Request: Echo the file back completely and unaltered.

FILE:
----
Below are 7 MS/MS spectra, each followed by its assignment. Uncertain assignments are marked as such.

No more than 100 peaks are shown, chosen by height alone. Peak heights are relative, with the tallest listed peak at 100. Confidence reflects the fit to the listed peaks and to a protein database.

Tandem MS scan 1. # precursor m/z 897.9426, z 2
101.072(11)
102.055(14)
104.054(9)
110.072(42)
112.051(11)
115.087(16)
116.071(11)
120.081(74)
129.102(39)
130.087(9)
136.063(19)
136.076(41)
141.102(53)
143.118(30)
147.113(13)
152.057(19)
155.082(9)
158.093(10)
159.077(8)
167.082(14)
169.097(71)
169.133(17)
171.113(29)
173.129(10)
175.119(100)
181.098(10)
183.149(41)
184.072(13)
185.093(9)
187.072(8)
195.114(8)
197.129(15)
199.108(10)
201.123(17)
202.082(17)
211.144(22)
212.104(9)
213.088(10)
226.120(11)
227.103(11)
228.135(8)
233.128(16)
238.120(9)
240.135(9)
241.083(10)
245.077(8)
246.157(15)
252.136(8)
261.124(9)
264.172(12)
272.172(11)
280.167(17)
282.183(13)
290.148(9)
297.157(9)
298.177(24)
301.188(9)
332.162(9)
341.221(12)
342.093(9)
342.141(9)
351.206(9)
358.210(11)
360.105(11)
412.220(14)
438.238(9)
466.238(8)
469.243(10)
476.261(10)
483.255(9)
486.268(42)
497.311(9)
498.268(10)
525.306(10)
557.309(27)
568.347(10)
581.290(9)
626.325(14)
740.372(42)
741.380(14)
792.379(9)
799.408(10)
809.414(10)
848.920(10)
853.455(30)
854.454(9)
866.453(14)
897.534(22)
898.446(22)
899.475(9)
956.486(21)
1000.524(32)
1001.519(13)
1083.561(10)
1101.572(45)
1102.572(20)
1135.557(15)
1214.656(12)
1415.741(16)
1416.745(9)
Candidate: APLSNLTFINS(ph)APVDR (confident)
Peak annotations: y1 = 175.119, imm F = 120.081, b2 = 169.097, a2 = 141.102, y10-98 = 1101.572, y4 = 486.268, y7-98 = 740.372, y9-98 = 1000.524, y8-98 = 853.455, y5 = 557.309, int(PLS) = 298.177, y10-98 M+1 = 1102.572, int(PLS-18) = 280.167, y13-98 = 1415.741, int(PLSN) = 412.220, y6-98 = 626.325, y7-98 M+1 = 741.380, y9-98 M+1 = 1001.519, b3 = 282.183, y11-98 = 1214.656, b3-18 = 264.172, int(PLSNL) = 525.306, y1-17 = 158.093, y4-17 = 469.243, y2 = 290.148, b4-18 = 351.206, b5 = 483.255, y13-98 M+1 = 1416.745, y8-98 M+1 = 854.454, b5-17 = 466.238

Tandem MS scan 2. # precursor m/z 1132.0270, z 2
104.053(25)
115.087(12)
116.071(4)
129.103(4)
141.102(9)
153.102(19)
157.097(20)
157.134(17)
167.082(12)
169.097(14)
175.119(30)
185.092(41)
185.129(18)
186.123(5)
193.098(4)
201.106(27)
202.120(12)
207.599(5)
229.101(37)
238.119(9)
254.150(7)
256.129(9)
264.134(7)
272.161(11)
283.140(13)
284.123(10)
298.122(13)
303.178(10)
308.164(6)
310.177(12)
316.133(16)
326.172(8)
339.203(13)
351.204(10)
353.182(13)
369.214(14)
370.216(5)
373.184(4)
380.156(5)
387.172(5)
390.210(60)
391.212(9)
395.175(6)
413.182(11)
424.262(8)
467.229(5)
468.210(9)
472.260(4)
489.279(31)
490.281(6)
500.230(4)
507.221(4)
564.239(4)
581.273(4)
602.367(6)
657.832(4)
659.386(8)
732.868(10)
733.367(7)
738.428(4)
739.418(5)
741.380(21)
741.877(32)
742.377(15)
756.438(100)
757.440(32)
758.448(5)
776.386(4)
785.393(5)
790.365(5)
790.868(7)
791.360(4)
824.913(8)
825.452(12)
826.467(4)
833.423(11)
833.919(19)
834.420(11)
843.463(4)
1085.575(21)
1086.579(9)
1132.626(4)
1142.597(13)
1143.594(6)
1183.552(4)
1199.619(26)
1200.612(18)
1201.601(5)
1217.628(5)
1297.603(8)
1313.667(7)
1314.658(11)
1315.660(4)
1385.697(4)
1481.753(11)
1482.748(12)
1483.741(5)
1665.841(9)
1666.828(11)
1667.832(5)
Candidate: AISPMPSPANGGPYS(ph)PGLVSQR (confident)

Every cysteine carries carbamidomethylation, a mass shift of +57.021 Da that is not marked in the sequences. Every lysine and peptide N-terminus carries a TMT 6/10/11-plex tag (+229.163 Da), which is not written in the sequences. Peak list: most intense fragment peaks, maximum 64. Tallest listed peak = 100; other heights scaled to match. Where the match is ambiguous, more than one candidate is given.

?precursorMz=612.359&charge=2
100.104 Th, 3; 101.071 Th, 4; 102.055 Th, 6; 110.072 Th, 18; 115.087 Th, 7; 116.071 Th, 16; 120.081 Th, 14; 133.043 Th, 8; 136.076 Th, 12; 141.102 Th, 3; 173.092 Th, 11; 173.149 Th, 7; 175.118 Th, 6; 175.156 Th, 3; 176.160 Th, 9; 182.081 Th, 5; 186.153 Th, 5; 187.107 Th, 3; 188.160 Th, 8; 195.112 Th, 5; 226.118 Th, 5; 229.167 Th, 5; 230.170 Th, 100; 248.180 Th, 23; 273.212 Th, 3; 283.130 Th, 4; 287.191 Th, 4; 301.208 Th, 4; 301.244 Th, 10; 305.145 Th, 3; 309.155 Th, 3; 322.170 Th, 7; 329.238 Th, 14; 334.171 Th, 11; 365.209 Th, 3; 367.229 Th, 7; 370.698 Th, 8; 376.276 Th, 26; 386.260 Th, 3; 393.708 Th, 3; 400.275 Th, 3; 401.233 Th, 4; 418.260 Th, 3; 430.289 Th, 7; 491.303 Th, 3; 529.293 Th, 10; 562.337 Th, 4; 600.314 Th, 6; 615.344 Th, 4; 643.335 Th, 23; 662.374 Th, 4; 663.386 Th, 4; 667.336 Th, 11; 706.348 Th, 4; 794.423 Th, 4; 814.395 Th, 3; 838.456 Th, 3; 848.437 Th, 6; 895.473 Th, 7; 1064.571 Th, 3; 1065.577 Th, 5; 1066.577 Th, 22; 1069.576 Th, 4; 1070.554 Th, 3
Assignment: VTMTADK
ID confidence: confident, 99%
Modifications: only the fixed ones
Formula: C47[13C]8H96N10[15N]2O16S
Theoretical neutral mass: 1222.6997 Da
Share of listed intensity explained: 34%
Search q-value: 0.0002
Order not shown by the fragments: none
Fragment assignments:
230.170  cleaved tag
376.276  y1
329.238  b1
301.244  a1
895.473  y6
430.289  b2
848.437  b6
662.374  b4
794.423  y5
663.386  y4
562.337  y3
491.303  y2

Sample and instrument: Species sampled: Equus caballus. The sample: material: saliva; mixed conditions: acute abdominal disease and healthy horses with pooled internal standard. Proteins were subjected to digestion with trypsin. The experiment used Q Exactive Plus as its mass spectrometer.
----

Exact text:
Below are 7 MS/MS spectra, each followed by its assignment. Uncertain assignments are marked as such.

No more than 100 peaks are shown, chosen by height alone. Peak heights are relative, with the tallest listed peak at 100. Confidence reflects the fit to the listed peaks and to a protein database.

Tandem MS scan 1. # precursor m/z 897.9426, z 2
101.072(11)
102.055(14)
104.054(9)
110.072(42)
112.051(11)
115.087(16)
116.071(11)
120.081(74)
129.102(39)
130.087(9)
136.063(19)
136.076(41)
141.102(53)
143.118(30)
147.113(13)
152.057(19)
155.082(9)
158.093(10)
159.077(8)
167.082(14)
169.097(71)
169.133(17)
171.113(29)
173.129(10)
175.119(100)
181.098(10)
183.149(41)
184.072(13)
185.093(9)
187.072(8)
195.114(8)
197.129(15)
199.108(10)
201.123(17)
202.082(17)
211.144(22)
212.104(9)
213.088(10)
226.120(11)
227.103(11)
228.135(8)
233.128(16)
238.120(9)
240.135(9)
241.083(10)
245.077(8)
246.157(15)
252.136(8)
261.124(9)
264.172(12)
272.172(11)
280.167(17)
282.183(13)
290.148(9)
297.157(9)
298.177(24)
301.188(9)
332.162(9)
341.221(12)
342.093(9)
342.141(9)
351.206(9)
358.210(11)
360.105(11)
412.220(14)
438.238(9)
466.238(8)
469.243(10)
476.261(10)
483.255(9)
486.268(42)
497.311(9)
498.268(10)
525.306(10)
557.309(27)
568.347(10)
581.290(9)
626.325(14)
740.372(42)
741.380(14)
792.379(9)
799.408(10)
809.414(10)
848.920(10)
853.455(30)
854.454(9)
866.453(14)
897.534(22)
898.446(22)
899.475(9)
956.486(21)
1000.524(32)
1001.519(13)
1083.561(10)
1101.572(45)
1102.572(20)
1135.557(15)
1214.656(12)
1415.741(16)
1416.745(9)
Candidate: APLSNLTFINS(ph)APVDR (confident)
Peak annotations: y1 = 175.119, imm F = 120.081, b2 = 169.097, a2 = 141.102, y10-98 = 1101.572, y4 = 486.268, y7-98 = 740.372, y9-98 = 1000.524, y8-98 = 853.455, y5 = 557.309, int(PLS) = 298.177, y10-98 M+1 = 1102.572, int(PLS-18) = 280.167, y13-98 = 1415.741, int(PLSN) = 412.220, y6-98 = 626.325, y7-98 M+1 = 741.380, y9-98 M+1 = 1001.519, b3 = 282.183, y11-98 = 1214.656, b3-18 = 264.172, int(PLSNL) = 525.306, y1-17 = 158.093, y4-17 = 469.243, y2 = 290.148, b4-18 = 351.206, b5 = 483.255, y13-98 M+1 = 1416.745, y8-98 M+1 = 854.454, b5-17 = 466.238

Tandem MS scan 2. # precursor m/z 1132.0270, z 2
104.053(25)
115.087(12)
116.071(4)
129.103(4)
141.102(9)
153.102(19)
157.097(20)
157.134(17)
167.082(12)
169.097(14)
175.119(30)
185.092(41)
185.129(18)
186.123(5)
193.098(4)
201.106(27)
202.120(12)
207.599(5)
229.101(37)
238.119(9)
254.150(7)
256.129(9)
264.134(7)
272.161(11)
283.140(13)
284.123(10)
298.122(13)
303.178(10)
308.164(6)
310.177(12)
316.133(16)
326.172(8)
339.203(13)
351.204(10)
353.182(13)
369.214(14)
370.216(5)
373.184(4)
380.156(5)
387.172(5)
390.210(60)
391.212(9)
395.175(6)
413.182(11)
424.262(8)
467.229(5)
468.210(9)
472.260(4)
489.279(31)
490.281(6)
500.230(4)
507.221(4)
564.239(4)
581.273(4)
602.367(6)
657.832(4)
659.386(8)
732.868(10)
733.367(7)
738.428(4)
739.418(5)
741.380(21)
741.877(32)
742.377(15)
756.438(100)
757.440(32)
758.448(5)
776.386(4)
785.393(5)
790.365(5)
790.868(7)
791.360(4)
824.913(8)
825.452(12)
826.467(4)
833.423(11)
833.919(19)
834.420(11)
843.463(4)
1085.575(21)
1086.579(9)
1132.626(4)
1142.597(13)
1143.594(6)
1183.552(4)
1199.619(26)
1200.612(18)
1201.601(5)
1217.628(5)
1297.603(8)
1313.667(7)
1314.658(11)
1315.660(4)
1385.697(4)
1481.753(11)
1482.748(12)
1483.741(5)
1665.841(9)
1666.828(11)
1667.832(5)
Candidate: AISPMPSPANGGPYS(ph)PGLVSQR (confident)

Every cysteine carries carbamidomethylation, a mass shift of +57.021 Da that is not marked in the sequences. Every lysine and peptide N-terminus carries a TMT 6/10/11-plex tag (+229.163 Da), which is not written in the sequences. Peak list: most intense fragment peaks, maximum 64. Tallest listed peak = 100; other heights scaled to match. Where the match is ambiguous, more than one candidate is given.

?precursorMz=612.359&charge=2
100.104 Th, 3; 101.071 Th, 4; 102.055 Th, 6; 110.072 Th, 18; 115.087 Th, 7; 116.071 Th, 16; 120.081 Th, 14; 133.043 Th, 8; 136.076 Th, 12; 141.102 Th, 3; 173.092 Th, 11; 173.149 Th, 7; 175.118 Th, 6; 175.156 Th, 3; 176.160 Th, 9; 182.081 Th, 5; 186.153 Th, 5; 187.107 Th, 3; 188.160 Th, 8; 195.112 Th, 5; 226.118 Th, 5; 229.167 Th, 5; 230.170 Th, 100; 248.180 Th, 23; 273.212 Th, 3; 283.130 Th, 4; 287.191 Th, 4; 301.208 Th, 4; 301.244 Th, 10; 305.145 Th, 3; 309.155 Th, 3; 322.170 Th, 7; 329.238 Th, 14; 334.171 Th, 11; 365.209 Th, 3; 367.229 Th, 7; 370.698 Th, 8; 376.276 Th, 26; 386.260 Th, 3; 393.708 Th, 3; 400.275 Th, 3; 401.233 Th, 4; 418.260 Th, 3; 430.289 Th, 7; 491.303 Th, 3; 529.293 Th, 10; 562.337 Th, 4; 600.314 Th, 6; 615.344 Th, 4; 643.335 Th, 23; 662.374 Th, 4; 663.386 Th, 4; 667.336 Th, 11; 706.348 Th, 4; 794.423 Th, 4; 814.395 Th, 3; 838.456 Th, 3; 848.437 Th, 6; 895.473 Th, 7; 1064.571 Th, 3; 1065.577 Th, 5; 1066.577 Th, 22; 1069.576 Th, 4; 1070.554 Th, 3
Assignment: VTMTADK
ID confidence: confident, 99%
Modifications: only the fixed ones
Formula: C47[13C]8H96N10[15N]2O16S
Theoretical neutral mass: 1222.6997 Da
Share of listed intensity explained: 34%
Search q-value: 0.0002
Order not shown by the fragments: none
Fragment assignments:
230.170  cleaved tag
376.276  y1
329.238  b1
301.244  a1
895.473  y6
430.289  b2
848.437  b6
662.374  b4
794.423  y5
663.386  y4
562.337  y3
491.303  y2

Sample and instrument: Species sampled: Equus caballus. The sample: material: saliva; mixed conditions: acute abdominal disease and healthy horses with pooled internal standard. Proteins were subjected to digestion with trypsin. The experiment used Q Exactive Plus as its mass spectrometer.